While a new report shows state employee overtime costs have risen for the second consecutive year, overall salary expenses are way down over the past decade.
The big factor behind both trends: a concerted push during former Gov. Dannel P. Malloy’s administration to reduce the Executive Branch workforce.
Overtime costs across most state departments and agencies cost the budget’s General Fund $234.3 million in the fiscal year that ended June 30, the legislature’s nonpartisan Office of Fiscal Analysis recently reported. The General Fund represents more than 90 percent of the total state budget and covers the bulk of annual operating costs.
That $234.3 million expense is up 2.7% from the 2018 fiscal year, and 14.6% since 2017, when the state spent $204.4 million on OT.
But overall General Fund salary costs, including regular wages and overtime, stood at $2.43 billion in the just-completed fiscal year. That’s $133 million — or 5% — less than they were in June 2009, 18 months before Malloy took office.
And if 2009 wage costs are adjusted for inflation, according to the U.S. Bureau of Labor Statistics’ inflation calculator, the drop over the past decade stands at nearly 21 percent.
Gov. Ned Lamont, who took office in January, also is looking to control overall wage costs, said Chris McClure, spokesman for the governor’s budget office.
“Governor Lamont is committed to keeping our state’s fiscal and operational house in order, which includes monitoring overtime use and staffing levels at our agencies,” McClure said. “In addition, we must examine the total costs related to employee compensation to include base salary expense rather than focusing on one metric such as overtime in isolation.”
For example, McClure added, law enforcement and other agencies with round-the-clock responsibilities often incur high overtime costs if too many vacancies exist. These departments also need additional time to replace staff, since significant initial training usually is required.
“We will continue to right-size staffing and maximize resources to reduce the demand for overtime, make government operate more efficiently, and deliver high quality services,” he said.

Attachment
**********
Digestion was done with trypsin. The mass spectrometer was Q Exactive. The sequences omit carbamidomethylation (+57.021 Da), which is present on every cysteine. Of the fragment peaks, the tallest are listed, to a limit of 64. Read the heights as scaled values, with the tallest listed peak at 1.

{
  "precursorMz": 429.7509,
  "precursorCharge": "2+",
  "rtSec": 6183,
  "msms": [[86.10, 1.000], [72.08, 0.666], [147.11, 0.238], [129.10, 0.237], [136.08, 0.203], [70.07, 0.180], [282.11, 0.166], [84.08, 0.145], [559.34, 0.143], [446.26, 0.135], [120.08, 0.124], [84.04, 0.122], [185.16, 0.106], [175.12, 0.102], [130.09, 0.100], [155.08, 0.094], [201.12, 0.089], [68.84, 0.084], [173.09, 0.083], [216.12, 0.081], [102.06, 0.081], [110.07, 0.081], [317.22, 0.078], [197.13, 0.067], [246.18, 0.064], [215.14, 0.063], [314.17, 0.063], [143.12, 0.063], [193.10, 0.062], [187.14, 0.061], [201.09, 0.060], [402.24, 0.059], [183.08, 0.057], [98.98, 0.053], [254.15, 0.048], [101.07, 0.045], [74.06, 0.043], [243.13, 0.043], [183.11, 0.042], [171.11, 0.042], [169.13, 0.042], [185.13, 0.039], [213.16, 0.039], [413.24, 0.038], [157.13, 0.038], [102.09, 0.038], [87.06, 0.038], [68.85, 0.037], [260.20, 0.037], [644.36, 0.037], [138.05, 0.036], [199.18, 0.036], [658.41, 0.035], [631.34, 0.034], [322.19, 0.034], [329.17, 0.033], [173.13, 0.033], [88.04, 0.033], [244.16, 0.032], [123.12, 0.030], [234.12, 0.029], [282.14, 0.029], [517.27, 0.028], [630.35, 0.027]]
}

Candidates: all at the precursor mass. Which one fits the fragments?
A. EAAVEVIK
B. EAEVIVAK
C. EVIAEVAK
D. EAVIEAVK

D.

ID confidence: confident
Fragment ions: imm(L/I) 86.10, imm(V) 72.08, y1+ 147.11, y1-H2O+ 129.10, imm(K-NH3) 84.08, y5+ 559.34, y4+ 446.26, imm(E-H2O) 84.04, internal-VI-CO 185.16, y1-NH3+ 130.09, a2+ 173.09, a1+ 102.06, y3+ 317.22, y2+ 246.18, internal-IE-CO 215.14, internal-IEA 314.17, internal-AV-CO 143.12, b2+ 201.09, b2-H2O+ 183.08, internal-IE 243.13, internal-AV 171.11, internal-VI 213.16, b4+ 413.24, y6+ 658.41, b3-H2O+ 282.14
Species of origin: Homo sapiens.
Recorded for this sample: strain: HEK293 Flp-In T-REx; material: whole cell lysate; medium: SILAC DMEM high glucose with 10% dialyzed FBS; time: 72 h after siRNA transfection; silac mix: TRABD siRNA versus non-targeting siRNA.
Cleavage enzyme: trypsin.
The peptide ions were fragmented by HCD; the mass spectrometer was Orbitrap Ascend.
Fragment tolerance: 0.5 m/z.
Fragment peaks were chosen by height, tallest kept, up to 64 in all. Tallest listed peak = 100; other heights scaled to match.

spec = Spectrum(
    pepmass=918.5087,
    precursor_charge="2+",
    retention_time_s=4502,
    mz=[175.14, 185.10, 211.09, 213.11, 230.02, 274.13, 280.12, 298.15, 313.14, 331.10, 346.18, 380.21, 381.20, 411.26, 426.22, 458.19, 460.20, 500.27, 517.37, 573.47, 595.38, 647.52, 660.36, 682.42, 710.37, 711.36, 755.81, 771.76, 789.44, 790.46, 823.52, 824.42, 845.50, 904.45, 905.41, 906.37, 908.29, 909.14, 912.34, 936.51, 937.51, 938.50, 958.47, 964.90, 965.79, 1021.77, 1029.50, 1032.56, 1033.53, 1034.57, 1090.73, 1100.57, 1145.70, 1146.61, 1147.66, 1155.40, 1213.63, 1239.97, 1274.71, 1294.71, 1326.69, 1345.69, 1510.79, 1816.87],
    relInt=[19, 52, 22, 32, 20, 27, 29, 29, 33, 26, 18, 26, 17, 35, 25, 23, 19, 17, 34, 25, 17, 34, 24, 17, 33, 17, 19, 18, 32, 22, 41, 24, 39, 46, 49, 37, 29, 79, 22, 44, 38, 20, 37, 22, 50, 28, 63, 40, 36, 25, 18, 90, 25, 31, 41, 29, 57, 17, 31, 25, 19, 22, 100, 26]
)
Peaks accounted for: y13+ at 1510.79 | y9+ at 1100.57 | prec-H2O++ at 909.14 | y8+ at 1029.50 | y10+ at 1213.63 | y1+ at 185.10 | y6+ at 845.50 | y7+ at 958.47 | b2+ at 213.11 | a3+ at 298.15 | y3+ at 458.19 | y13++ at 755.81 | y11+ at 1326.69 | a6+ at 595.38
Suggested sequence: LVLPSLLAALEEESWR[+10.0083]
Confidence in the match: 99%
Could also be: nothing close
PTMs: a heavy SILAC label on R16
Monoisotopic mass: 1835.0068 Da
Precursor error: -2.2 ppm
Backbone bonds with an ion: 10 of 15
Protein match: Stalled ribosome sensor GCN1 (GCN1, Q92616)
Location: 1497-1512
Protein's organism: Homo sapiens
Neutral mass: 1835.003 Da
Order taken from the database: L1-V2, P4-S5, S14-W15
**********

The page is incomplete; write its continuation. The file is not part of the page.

Malloy reduced the Executive Branch workforce by nearly 10% during his eight years in office. He also obtained union concessions twice, packages that included wage freezes in the 2013, 2018 and 2019 fiscal years.
The former governor relied on attrition, not layoffs, throughout most of his tenure to reduce the workforce, though legislative policy also drove that process.
Lawmakers routinely built huge, loosely defined savings targets into the annual budget, requiring the administration to achieve hundreds of millions of dollars in savings once the fiscal year was underway.
As Connecticut struggled for much of the past decade with a sluggish recovery from the last recession and annual budget deficits, this was a popular tool to limit the growth of state spending.
Labor unions, some legislators and other critics often charged this led to understaffing in some key agencies.
“The right-wing myth about the state workforce being the cause of Connecticut’s budget woes is simply nonsense,” said David Glidden, executive director of CSEA/SEIU Local 2001. “Our [past] budget shortfalls are due to an antiquated tax system which relies too heavily on the hardworking middle class and not enough on the wealthy who are capturing so much of the state’s economic growth.”
Glidden called efforts to constrain the state workforce “misguided,” adding it weakened Connecticut’s economy and lead state government to spend dollars inefficiently. “Increasing the size of the state workforce would reduce the need, both for overtime and for expensive outside consultants,” he added.
According to legislative analysts, the Department of Correction and the Department of Mental Health and Addiction Services ran up the most overtime across each of the past two fiscal years.
The DOC incurred $76.6 million in overtime expenses last fiscal year and $72 million in 2018.
DMHAS had $52.9 million in OT costs last fiscal year and $54 million in 2018.